Treatment

TABLE 3

Medications Used for Anxiety in Older Cancer Patients

Anxiety is distressing to the patient and often can interfere with necessary procedures and treatments. Therefore, even milder forms of anxiety should be addressed. Patients may benefit from several cognitive-behavioral interventions. These include such techniques as meditation, guided imagery, progressive relaxation, biofeedback, hypnosis, and reframing negative, irrational thoughts. In addition, other psychotherapeutic techniques such as insight-oriented, supportive, and group therapy may help reduce anxiety. The use of medications to treat anxiety in the elderly cancer population should be approached carefully. In a younger population, benzodiazepines may be one of the first lines of treatment. In an elderly population, the clinician may want to try alternative medications first and use lower doses if needed (see Table 3). 

Benzodiazepines-This class of medications is often useful in treating anxiety and may be helpful in some elderly patients; however, their use must be accompanied by great caution. The most common side effects of these medications are sedation and confusion. These effects occur more frequently in the elderly and in those with impaired brain or liver function. The longer-acting benzodiazepines such as diazepam tend to build up over time and are therefore more likely to cause sedation and confusion. Many benzodiazepines, such as diazepam, clonazepam, and alprazolam, are processed through oxidation which, in addition to other factors in the elderly, can cause them to have a longer half-life. Lorazepam, oxazepam, and temazepam are conjugated but not oxidized by the liver, making them better tolerated by the elderly as well as patients with impaired hepatic function. However, these medications must still be monitored closely in those with renal dysfunction.

With all benzodiazepines, side effects such as drowsiness, confusion, and motor incoordination must be monitored carefully. One of the greatest morbidities from these medications is their potential to cause imbalance in the elderly patient, which can lead to falls. Often these patients will be on other medications that have CNS effects, such as opioids for pain management. It is important to monitor these medications as they may have a synergistic CNS depressant effect. Patients with dementia or brain injury who are treated with benzodiazepines may have a paradoxical reaction and become disinhibited, irritable, or agitated.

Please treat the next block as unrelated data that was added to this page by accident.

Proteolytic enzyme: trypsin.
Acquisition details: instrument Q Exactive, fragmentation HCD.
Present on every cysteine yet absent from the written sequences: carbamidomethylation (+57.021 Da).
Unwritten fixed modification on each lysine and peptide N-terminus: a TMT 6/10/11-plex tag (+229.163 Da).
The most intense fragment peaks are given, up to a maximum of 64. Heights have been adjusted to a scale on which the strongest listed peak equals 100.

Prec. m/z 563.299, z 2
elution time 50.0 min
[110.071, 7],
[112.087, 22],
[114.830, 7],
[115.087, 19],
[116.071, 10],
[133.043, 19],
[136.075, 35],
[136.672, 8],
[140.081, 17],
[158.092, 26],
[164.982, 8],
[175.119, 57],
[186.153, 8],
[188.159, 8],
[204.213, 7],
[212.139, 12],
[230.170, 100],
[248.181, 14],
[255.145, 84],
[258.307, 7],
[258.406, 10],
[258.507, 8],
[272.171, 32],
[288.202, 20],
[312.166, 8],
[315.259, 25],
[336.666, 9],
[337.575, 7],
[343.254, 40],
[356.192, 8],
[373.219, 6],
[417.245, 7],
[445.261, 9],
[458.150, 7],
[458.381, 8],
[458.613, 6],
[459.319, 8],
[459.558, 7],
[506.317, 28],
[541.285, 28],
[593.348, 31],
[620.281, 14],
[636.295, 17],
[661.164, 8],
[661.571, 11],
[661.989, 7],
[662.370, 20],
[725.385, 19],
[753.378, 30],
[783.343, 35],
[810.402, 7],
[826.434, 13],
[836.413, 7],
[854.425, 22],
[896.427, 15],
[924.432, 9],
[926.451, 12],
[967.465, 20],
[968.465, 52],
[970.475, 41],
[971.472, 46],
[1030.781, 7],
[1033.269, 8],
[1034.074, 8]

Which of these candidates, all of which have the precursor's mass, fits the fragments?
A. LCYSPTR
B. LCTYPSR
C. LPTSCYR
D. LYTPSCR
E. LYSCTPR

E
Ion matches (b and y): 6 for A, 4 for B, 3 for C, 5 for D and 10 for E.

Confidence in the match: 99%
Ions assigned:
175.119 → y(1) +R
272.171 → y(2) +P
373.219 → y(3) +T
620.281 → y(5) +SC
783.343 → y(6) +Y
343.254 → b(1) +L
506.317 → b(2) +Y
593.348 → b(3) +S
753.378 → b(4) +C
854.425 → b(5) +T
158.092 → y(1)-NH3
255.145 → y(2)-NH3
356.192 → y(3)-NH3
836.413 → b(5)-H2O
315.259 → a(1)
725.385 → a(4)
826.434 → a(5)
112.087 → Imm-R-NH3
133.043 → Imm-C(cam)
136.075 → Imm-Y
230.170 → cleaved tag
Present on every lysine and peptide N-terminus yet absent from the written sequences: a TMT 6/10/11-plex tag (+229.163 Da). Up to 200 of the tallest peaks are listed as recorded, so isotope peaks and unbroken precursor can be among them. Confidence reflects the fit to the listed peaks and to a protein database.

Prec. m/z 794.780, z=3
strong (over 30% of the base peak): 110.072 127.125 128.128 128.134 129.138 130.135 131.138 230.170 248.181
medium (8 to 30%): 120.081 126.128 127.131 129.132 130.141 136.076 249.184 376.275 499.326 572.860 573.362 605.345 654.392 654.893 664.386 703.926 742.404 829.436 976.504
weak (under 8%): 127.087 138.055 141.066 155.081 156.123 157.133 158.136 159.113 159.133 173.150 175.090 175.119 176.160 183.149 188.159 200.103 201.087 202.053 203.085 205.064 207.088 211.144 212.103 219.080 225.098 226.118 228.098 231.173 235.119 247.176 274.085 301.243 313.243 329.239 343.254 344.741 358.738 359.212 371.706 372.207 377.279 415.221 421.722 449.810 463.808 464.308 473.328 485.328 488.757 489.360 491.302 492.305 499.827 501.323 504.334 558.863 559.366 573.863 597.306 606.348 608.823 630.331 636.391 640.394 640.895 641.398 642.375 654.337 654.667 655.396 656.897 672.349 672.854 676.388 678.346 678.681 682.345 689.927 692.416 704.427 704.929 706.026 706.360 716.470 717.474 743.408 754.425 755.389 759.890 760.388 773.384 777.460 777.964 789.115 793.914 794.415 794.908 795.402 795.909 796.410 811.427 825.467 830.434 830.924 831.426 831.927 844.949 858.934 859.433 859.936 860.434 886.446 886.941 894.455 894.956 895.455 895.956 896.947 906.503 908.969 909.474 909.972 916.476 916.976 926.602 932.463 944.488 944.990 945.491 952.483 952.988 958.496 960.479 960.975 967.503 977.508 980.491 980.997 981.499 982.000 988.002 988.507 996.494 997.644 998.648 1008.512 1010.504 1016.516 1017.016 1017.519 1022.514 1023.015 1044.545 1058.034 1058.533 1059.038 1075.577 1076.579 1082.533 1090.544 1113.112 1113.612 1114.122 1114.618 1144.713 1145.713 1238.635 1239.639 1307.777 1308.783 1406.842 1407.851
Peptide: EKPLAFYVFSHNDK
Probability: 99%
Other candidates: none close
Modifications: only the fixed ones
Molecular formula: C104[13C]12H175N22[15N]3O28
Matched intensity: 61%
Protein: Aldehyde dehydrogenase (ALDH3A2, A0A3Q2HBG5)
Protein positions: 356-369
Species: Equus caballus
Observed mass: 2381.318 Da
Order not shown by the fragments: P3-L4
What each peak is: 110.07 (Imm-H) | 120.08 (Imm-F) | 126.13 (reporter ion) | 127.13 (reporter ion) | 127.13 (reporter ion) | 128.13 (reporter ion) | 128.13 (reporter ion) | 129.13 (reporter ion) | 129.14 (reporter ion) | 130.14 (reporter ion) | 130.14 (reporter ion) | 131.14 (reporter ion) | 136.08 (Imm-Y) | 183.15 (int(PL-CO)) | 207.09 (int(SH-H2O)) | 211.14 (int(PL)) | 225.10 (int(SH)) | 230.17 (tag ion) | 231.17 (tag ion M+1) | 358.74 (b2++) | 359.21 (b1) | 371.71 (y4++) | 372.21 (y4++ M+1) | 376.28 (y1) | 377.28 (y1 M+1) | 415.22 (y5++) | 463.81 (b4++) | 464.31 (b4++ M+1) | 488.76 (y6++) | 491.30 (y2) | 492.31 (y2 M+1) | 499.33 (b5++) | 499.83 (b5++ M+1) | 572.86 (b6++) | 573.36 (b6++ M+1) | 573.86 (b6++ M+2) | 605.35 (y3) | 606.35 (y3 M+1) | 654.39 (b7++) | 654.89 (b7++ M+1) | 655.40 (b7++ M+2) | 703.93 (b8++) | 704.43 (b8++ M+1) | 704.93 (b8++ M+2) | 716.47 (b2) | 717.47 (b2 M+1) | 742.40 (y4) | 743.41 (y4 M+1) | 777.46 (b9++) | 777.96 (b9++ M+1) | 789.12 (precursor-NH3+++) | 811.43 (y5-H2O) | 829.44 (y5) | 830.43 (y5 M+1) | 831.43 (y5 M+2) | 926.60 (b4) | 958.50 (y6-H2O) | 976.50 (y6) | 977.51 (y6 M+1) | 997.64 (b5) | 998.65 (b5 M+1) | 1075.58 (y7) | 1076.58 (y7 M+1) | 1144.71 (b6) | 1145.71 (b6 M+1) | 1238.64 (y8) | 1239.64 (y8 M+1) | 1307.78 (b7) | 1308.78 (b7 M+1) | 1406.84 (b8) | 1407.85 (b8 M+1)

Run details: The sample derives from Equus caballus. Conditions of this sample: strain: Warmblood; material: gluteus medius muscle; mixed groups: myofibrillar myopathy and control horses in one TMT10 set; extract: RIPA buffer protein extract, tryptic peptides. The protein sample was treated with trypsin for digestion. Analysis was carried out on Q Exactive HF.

Antidepressants-Many of the antidepressants listed in Table 2 are also useful in the treatment of anxiety disorders. Unlike the benzodiazepines, however, they may take several weeks to become effective at any given dose. Often, clinicians who start a patient on an antidepressant medication for anxiety will also give the patient a low-dose benzodiazepine for the first few weeks of treatment. This helps to treat the patient's anxiety until the antidepressant has had a chance to become effective. Once the antidepressant is working, the benzodiazepine can be tapered and discontinued. In general, stimulants and stimulating antidepressants (ie, methylphenidate or bupropion) should be avoided in patients suffering from severe anxiety, as they can tend to worsen it.

Buspirone-Buspirone is a nonbenzodiazepine antianxiety medication. It can be a helpful anxiolytic in the elderly. However, similar to many of the antidepressants, it must be taken daily and can take several weeks before the patient experiences benefit from this medication. It is usually well tolerated by patients but has been seen as ineffective by some clinicians due to underdosing.

Neuroleptics-When patients cannot tolerate benzodiazepines or when their anxiety is not well controlled on a benzodiazepine, the use of a lowdose atypical antipsychotic (neuroleptic) can be quite helpful. Atypical neuroleptic medications do not have the same potential effects on respiration, and although some are sedating, they tend not to cause confusion in the elderly. This may be beneficial for patients taking narcotic pain medications, as the neuroleptic may serve as a buffer against the cognitive side effects of the opioid whereas a benzodiazepine might make these effects worse. The newer atypical antipsychotics such as olanzapine (Zyprexa), risperidone (Risperdal), and quetiapine (Seroquel) may be preferred to the typical antipsychotics such as haloperidol.